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Hamilton hoped to lessen the eventual punishment from the NCAA by proactively punishing Pearl and his staff in September after the university was formally notified of the NCAA’s investigation. He docked the basketball staff’s salaries and limited the amount of time they could spend on the road recruiting.

Buckner said Tennessee might benefit from no longer employing Kiffin, Pearl and Hamilton.

“If you have an AD under that hot seat then having a clean slate is very helpful because the institution can say, ‘We made the necessary moves,’” he said. “The issue about Tennessee’s situation is when they did it. If a school is going to make that move then normally they make it weeks before the hearing or weeks after the hearing, not the week before the hearing.”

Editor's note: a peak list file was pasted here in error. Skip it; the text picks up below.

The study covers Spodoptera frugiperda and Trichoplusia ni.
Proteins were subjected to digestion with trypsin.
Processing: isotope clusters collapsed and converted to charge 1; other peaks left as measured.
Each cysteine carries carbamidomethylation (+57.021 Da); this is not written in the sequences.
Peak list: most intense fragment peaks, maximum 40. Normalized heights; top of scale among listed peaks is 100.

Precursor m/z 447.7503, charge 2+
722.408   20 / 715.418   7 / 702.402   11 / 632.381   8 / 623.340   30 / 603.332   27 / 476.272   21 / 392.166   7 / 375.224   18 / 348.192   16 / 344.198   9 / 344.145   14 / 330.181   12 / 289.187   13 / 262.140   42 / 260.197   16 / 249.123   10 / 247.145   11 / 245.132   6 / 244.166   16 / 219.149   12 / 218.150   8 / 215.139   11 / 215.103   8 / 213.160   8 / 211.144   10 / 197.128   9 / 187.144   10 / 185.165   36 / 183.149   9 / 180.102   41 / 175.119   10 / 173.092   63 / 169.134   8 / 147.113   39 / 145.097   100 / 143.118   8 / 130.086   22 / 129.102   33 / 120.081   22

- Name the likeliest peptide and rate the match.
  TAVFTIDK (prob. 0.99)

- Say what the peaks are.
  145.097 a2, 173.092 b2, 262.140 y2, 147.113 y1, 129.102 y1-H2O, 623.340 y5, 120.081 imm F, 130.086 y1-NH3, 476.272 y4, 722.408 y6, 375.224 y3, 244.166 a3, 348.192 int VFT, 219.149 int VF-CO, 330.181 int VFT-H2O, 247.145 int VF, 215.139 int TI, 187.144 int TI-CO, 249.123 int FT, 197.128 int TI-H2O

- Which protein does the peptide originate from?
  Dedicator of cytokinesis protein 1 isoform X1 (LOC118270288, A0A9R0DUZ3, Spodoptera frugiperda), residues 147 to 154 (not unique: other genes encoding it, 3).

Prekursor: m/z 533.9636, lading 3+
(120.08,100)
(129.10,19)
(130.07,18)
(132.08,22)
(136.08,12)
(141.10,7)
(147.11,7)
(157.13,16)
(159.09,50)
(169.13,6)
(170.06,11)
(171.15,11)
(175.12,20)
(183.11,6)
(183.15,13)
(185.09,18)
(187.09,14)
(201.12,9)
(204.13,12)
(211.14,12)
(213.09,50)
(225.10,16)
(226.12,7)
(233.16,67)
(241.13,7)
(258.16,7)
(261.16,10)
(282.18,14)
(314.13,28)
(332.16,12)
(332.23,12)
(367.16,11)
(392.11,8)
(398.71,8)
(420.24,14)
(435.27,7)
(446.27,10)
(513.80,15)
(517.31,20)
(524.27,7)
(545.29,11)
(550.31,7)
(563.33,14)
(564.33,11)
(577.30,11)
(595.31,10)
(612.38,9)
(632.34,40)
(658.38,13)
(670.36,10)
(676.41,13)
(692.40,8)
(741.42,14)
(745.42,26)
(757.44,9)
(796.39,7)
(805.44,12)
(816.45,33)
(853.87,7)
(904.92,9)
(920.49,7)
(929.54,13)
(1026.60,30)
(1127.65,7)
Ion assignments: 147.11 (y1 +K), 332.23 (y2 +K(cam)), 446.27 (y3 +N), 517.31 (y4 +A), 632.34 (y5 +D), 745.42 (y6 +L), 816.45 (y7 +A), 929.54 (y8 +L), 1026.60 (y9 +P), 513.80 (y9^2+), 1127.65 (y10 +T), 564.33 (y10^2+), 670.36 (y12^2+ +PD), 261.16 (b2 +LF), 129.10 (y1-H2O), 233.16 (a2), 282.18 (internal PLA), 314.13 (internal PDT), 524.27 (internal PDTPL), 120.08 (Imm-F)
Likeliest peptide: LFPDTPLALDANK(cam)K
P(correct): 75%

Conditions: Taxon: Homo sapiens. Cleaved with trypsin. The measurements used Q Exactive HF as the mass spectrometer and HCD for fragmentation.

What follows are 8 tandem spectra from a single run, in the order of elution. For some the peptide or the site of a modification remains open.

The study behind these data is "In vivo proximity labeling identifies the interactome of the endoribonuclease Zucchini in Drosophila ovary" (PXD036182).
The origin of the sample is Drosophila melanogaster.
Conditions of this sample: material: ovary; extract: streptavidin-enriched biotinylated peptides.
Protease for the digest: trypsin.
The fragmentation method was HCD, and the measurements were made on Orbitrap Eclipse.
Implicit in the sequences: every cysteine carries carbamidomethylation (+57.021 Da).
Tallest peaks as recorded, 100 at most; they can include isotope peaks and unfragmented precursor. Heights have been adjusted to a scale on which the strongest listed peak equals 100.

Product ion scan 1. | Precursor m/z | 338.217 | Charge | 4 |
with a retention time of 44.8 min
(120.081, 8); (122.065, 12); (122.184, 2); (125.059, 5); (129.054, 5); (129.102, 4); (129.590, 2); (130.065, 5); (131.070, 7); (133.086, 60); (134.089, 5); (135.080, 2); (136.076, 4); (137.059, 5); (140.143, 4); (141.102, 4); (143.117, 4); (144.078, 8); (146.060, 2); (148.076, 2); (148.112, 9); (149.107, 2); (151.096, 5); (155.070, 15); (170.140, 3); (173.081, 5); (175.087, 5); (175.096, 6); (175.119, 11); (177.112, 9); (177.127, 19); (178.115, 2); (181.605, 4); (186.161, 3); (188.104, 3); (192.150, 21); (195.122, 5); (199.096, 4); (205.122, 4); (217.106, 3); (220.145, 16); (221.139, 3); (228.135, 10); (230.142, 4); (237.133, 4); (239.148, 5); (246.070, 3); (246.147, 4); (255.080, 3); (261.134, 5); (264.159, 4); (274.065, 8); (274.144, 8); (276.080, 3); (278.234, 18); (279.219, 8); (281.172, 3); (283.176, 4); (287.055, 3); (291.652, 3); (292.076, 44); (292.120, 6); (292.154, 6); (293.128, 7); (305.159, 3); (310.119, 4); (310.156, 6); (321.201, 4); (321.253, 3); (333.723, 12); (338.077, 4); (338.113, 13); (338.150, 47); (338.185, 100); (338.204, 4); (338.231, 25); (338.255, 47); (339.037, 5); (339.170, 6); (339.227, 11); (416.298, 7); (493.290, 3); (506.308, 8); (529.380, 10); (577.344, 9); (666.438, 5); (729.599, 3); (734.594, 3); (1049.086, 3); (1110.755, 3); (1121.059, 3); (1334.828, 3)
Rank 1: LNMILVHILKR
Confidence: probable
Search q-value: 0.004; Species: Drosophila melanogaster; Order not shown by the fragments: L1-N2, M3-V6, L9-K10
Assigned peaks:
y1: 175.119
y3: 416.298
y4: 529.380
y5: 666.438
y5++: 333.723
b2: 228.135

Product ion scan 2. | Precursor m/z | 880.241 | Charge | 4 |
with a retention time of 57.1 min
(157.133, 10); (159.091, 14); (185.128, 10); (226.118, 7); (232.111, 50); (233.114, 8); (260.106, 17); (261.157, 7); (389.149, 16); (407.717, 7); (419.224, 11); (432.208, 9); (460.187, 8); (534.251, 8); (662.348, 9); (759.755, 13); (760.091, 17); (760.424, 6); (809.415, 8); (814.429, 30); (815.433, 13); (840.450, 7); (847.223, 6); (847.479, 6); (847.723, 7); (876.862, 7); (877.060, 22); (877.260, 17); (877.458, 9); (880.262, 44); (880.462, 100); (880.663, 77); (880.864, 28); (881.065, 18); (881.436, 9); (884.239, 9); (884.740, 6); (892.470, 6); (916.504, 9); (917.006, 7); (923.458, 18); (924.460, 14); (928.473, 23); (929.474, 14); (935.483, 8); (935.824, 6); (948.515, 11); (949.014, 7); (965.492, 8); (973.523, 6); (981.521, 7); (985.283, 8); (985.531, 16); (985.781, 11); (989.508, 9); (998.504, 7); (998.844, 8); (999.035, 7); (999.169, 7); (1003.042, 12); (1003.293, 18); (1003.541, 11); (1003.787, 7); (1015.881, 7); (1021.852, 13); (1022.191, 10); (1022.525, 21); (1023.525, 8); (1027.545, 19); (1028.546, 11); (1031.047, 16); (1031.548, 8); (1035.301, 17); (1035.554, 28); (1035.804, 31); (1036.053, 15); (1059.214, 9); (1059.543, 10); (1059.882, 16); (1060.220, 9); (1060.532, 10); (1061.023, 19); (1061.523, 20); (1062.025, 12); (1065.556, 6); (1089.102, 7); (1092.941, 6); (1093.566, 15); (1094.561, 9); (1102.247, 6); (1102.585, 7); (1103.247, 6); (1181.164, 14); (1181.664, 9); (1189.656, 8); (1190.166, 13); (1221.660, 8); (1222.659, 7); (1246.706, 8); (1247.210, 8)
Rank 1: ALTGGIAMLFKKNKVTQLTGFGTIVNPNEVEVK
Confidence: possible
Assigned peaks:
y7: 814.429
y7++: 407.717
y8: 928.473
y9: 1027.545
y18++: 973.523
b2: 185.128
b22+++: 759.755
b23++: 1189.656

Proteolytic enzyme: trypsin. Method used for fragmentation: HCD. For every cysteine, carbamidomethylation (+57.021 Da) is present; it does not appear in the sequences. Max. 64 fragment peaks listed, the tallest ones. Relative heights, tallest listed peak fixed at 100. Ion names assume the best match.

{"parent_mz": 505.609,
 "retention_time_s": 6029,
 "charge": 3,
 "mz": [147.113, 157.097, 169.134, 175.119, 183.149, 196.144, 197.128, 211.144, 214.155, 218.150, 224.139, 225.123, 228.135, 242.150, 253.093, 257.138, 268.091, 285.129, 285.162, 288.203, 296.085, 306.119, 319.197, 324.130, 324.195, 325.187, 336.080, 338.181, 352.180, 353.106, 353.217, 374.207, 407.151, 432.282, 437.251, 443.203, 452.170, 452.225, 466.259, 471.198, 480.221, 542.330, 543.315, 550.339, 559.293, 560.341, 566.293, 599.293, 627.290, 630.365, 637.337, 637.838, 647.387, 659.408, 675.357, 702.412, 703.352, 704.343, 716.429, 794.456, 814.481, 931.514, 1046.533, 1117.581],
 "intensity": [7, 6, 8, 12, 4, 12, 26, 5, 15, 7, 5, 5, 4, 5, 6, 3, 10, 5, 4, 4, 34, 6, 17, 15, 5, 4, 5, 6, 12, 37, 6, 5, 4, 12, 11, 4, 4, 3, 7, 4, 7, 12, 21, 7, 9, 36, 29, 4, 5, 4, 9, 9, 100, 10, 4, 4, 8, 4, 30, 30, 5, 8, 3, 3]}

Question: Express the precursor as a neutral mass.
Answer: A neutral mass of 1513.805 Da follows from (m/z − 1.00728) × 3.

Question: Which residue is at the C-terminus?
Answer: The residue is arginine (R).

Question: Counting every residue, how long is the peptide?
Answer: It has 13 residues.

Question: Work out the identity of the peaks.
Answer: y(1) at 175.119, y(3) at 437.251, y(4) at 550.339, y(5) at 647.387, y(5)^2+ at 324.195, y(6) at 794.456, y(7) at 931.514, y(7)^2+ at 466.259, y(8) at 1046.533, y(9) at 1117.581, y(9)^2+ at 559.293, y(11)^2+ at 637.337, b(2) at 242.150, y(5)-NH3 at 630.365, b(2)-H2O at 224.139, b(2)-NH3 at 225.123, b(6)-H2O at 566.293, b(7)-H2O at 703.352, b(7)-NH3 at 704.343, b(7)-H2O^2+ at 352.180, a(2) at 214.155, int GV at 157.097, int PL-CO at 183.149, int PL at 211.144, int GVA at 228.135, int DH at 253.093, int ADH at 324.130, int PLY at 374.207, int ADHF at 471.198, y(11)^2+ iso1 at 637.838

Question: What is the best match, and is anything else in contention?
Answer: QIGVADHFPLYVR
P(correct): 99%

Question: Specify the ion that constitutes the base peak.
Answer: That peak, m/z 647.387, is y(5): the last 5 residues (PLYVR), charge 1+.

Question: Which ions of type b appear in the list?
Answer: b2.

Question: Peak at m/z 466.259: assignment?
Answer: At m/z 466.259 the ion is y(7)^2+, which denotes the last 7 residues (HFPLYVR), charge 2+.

No matter what happens, all eyes in Division I athletics will be on Tennessee and the NCAA when the final ruling is issued. Like Pearl, former Ohio State coach Jim Tressel is facing an unethical conduct charge after covering up his knowledge of his players taking improper benefits from a tattoo-parlor owner.

And Tennessee’s punishment can help educated other universities determine where to focus their compliance efforts.

“The entire Division I membership _ especially the schools in the power six conferences _ make sure they stay abreast of what the enforcement staff is alleging and what the infractions committee rules,” Buckner said. “The Tennessees, Ohio States, USCs and Michigans of the world impact what they do with compliance.”